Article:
Witness says he investigated 3 locals linked to human trafficking in Wang Kelian

The government’s RCI is looking into the 2015 discovery of mass graves and human trafficking camps at Wang Kelian.

PUTRAJAYA: A witness in the Wang Kelian royal commission of inquiry (RCI) today said he investigated three Malaysians believed to be linked to a human trafficking syndicate involved in the jungle camp discovered on Jan 19, 2015.

Inspector Mohd Suffian Abd Rashid, the 33rd witness in the inquiry, was an investigating officer at Bukit Aman’s Anti-Money Laundering division.

He said the three Malaysians were initially suspected of holding bank accounts used to receive ransom

Inspector Mohd Suffian Abd Rashid, a former investigating officer at the Anti-Money Laundering division at Bukit Aman said the three Malaysians were initially suspected of having bank accounts that were being used to receive ransom for the trafficking victims.

He said he had received a list of nine names from “DSP Woon”, an investigating officer looking into the smuggling of illegal immigrants in Wang Kelian under Section 26 A of the Anti-Trafficking in Persons and Anti-Smuggling of Migrants Act 2007.

He said six of the nine names were of Thai nationals, believed to be caretakers of the camp at Wang Burma hill.

The other three were Malaysians: Ku Hamid Ku Musa (Public Bank account), Ariffin Abdullah Ali (CIMB account) and Zubaida Abdul Razak (Maybank account).

He said the police only managed to track down Ku Hamid, a Myanmarese born in Malaysia, whom they arrested to assist in investigations. They were unable to find Ariffin at either of the two addresses linked to him.

Suffian said only the accounts of Hamid and Ariffin, which were later frozen, were investigated under Section 56 (1) of the Anti-Money Laundering, Anti-Terrorism Financing and Proceeds of Unlawful Activities Act. Zubaida’s account could not be linked to any syndicate activities.

One of the accounts, belonging to Ariffin, was active up until December 2015.

Suffian told the inquiry he found two witnesses who had deposited money into the two accounts for the release of family members who were kept hostage at the camp.

One witness, Abdul Hamid, deposited RM4,000 into Ku Hamid’s account on Oct 2, 2014 for the release of his nephew, Suffian said. He added that this was the only transaction on the account with proven links to a syndicate.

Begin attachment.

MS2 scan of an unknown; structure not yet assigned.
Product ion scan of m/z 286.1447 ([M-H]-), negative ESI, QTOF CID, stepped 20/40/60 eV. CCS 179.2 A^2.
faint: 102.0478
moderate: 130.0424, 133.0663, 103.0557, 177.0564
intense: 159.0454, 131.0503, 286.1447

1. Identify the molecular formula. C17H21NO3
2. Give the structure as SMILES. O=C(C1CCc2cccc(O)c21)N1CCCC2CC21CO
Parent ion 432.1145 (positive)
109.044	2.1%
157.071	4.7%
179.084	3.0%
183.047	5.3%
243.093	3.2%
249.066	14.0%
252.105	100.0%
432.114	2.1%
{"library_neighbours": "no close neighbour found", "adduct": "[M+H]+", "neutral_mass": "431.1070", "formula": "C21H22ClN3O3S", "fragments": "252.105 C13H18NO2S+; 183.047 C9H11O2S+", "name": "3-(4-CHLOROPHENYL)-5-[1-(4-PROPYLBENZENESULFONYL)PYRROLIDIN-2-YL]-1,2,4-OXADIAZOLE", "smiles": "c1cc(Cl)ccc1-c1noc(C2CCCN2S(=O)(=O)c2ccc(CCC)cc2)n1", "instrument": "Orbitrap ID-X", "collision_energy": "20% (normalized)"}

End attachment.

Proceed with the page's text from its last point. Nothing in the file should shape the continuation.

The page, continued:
He said police also seized assets worth RM41,000 from Ku Hamid, more than RM19,000 which was left in his account, and RM22,000 which was withdrawn as downpayment for a Mitsubishi Triton.

“We interrogated him, and Ku Hamid was unable to properly explain the money deposited into the account,” he said.

According to Suffian, Ku Hamid said in a statement that he had given his ATM card to a Thai friend called Kaw. However, the police were unable to identify or trace the individual in question.

They also traced two separate transactions totalling RM5,800 made by a Rohingya by the name of Zaidul Islam in November 2014 for the release of her uncle who was being held at the camp.

Zaidul was one of 38 illegal immigrants arrested at the foot of Wang Burma hill.

None of the suspects were charged, Suffian said.

Another witness, ASP Wan Ahmad Hamirudeen Wan Ahmad, previously told the inquiry that a bank account number written in a notebook found during a raid in Wang Burma had been traced to a Malaysian individual.

The RCI was set up by the home ministry to look into the discovery of mass graves and human trafficking camps at Wang Kelian in 2015.

Former chief justice Arifin Zakaria leads the inquiry panel. Other panel members are former inspector-general of police Norian Mai, Noorbahri Baharuddin, Razali Ismail, Junaidah Abd Rahman, Nazirah Hussain and Tan Seng Giaw. Yusran Shah Yusof is the secretary of the RCI.

The third session of the RCI concluded with three closed hearings, including a recall of the first eyewitness, Corp Mat Ten.

The RCI continues on May 27.